SAN FRANCISCO—As server virtualization becomes more mainstream in the x86 space, technology vendors are beginning to look at what other areas the principles of the technology can be applied.
At the Intel Developer Forum here, Intel unveiled plans to extend its Intel Virtualization Technology beyond the system level and into the interconnect.
The Santa Clara, Calif., companys move follows a similar one by rival Advanced Micro Devices, which in February at a virtualization conference hosted by analyst firm IDC announced the broad availability of the technology specifications for its upcoming I/O virtualization.
Also at the show, companies such as Altiris, Microsoft and VMware also shared plans for their respective virtualization offerings, ranging from virtualizing applications to greater management of virtualized environments.
Server virtualization is the idea of being able to run multiple operating systems and applications on a single physical system through the use of virtual machines, or pooling multiple machines into a single compute environment. The result is a more flexible environment that increases system utilization and reduces the need to add more physical systems when workloads are added.
It also addresses the growing concern of power consumption and heat generation in the data center by enabling administrators to add workloads without having to grow the number of physical servers.
Virtualization is gaining in popularity. IDC expects spending on virtualization technology to reach $15 billion by 2009, and VMware said 90 percent of its customers have moved virtualization from the test-and-development environments into production.
The interest also could be noted at IDF. A standing-room-only crowd of more than 200 people listened in on a panel discussion about virtualization.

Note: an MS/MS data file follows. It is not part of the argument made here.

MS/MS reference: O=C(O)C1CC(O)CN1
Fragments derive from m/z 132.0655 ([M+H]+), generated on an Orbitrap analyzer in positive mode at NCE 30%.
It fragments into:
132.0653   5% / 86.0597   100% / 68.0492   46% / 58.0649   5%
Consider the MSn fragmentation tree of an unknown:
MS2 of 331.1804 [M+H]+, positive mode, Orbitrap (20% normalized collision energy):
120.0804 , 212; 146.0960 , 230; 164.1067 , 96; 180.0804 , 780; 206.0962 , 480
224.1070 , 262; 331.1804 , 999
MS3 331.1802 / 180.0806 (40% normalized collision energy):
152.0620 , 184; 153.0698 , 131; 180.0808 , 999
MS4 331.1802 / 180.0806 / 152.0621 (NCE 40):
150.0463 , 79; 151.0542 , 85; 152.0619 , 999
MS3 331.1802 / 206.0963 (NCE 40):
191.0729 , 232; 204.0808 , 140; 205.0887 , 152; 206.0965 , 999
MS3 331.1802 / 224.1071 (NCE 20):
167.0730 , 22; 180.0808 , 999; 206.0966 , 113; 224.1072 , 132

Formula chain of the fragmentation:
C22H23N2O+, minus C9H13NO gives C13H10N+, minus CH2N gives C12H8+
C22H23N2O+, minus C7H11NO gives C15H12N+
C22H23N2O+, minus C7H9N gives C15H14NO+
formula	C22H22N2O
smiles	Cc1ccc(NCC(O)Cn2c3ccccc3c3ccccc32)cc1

Now Intel, AMD and others are looking to add such capabilities to other parts of the infrastructure.
Intel already has begun bringing its chip-level virtualization technology to some of its processors and will expand it throughout much of the product line—including the upcoming next-generation Itanium 2 processor, dubbed "Montecito"—this year. At his keynote here March 7, Pat Gelsinger, senior vice president and general manager of Intels Digital Enterprise Group, said next year the company will expand the reach of the technology to include interconnects.
Gelsinger introduced Intel Virtual Technology for Directed I/O—or VT-d—which will enable users to partition and assign I/O devices to virtual machines. Gelsinger announced the immediate availability of the specifications for the technology, and both VMware and Microsoft said they will support it in future versions of their respective virtualization products.
AMD, of Sunnyvale, Calif., will bring virtualization capabilities—called AMD Virtualization Technology—to its processor lineup in the middle of this year. The company said in February that it expects its I/O virtualization technology to be supported by its chips this year.